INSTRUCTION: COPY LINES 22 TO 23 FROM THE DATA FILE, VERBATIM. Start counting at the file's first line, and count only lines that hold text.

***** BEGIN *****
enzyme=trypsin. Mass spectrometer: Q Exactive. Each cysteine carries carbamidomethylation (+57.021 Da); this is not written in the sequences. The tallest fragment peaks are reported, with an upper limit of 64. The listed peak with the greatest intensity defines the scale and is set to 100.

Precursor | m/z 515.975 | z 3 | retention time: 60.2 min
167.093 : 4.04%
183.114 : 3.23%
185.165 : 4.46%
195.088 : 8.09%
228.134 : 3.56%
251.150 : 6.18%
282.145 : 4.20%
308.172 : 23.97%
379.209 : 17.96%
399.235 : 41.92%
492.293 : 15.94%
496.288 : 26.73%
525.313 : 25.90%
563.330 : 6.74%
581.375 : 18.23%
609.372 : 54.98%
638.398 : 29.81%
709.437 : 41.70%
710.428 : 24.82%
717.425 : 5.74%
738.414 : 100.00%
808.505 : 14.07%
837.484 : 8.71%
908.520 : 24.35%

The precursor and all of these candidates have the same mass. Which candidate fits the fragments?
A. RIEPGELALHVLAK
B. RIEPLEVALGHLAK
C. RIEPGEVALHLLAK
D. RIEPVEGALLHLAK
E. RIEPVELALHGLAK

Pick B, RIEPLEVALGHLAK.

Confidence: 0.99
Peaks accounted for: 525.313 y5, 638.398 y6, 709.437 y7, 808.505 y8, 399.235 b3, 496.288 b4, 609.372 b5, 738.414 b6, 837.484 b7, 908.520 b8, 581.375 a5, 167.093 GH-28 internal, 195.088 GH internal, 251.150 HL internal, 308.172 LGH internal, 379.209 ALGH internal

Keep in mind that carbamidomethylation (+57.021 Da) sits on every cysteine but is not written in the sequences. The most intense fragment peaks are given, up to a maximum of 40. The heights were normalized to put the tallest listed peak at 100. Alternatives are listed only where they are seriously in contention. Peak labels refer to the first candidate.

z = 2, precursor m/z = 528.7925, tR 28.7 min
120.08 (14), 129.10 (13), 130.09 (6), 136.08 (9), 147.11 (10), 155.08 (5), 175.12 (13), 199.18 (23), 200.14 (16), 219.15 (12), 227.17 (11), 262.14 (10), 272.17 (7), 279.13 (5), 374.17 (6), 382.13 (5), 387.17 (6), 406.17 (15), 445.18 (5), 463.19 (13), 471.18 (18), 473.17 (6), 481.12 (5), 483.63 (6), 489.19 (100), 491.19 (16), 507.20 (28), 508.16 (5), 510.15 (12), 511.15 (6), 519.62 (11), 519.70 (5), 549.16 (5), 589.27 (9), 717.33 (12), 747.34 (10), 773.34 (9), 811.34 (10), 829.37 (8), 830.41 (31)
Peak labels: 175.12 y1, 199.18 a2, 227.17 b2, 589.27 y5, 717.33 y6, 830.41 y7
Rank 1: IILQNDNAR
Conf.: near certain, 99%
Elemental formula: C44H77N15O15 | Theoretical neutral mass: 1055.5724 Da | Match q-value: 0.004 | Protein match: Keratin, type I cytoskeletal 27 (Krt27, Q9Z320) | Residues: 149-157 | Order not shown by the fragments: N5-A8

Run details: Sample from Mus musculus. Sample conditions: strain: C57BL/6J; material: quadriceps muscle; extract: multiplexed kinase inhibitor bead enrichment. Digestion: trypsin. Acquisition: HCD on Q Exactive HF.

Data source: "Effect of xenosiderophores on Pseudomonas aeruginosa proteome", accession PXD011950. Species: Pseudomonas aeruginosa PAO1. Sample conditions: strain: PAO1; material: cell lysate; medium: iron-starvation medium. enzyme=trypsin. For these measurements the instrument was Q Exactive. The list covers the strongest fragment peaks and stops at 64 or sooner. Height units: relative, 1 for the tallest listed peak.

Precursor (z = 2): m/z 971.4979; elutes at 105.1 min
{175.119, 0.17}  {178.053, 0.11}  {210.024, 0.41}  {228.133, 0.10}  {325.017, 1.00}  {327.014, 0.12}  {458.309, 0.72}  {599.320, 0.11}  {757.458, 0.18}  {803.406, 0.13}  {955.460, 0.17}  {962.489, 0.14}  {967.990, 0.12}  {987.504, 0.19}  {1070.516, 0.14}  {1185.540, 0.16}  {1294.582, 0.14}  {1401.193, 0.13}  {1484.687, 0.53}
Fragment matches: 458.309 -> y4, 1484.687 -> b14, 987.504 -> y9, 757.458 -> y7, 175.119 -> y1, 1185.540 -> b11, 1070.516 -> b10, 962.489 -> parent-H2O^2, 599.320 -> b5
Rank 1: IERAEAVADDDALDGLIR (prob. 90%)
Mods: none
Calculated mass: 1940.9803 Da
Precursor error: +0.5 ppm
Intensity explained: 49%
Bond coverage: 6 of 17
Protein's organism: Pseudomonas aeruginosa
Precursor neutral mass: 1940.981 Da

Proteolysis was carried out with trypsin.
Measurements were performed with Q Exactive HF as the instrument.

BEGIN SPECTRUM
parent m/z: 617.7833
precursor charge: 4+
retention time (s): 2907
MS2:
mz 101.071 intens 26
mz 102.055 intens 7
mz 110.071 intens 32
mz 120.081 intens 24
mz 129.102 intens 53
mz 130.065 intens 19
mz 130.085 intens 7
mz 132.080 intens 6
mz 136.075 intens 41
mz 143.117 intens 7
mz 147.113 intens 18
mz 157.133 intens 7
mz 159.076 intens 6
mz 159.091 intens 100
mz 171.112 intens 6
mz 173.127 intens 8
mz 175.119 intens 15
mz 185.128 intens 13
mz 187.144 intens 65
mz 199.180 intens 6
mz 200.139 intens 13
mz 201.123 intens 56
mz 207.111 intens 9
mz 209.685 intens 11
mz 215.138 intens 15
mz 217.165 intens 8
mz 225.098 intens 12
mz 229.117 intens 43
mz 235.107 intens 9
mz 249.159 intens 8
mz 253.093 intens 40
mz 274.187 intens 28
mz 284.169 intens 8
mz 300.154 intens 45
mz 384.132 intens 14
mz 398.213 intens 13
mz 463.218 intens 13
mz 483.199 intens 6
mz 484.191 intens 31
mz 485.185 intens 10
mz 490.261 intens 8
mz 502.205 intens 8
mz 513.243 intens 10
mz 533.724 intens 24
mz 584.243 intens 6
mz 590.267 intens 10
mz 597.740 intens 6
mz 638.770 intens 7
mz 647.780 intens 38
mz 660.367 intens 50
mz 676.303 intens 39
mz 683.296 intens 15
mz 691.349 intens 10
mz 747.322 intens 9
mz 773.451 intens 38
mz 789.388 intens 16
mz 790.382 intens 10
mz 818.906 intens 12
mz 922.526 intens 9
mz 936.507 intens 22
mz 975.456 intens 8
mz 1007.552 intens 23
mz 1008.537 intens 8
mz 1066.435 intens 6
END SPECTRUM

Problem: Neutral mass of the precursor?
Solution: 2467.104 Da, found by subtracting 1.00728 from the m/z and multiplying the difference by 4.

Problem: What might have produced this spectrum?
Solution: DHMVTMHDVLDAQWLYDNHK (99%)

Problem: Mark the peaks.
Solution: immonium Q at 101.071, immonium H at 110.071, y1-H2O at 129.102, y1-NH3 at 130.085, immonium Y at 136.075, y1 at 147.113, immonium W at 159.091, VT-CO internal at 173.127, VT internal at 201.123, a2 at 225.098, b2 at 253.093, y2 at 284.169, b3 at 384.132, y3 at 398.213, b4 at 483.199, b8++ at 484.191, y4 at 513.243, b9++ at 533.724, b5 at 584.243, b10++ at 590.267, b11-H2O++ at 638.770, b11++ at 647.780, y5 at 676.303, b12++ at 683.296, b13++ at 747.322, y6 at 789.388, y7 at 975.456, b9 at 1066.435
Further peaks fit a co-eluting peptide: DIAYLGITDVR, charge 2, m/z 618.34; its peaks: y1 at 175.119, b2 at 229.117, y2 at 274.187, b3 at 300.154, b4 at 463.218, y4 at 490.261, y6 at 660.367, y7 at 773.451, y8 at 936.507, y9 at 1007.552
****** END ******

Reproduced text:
717.425 : 5.74%
738.414 : 100.00%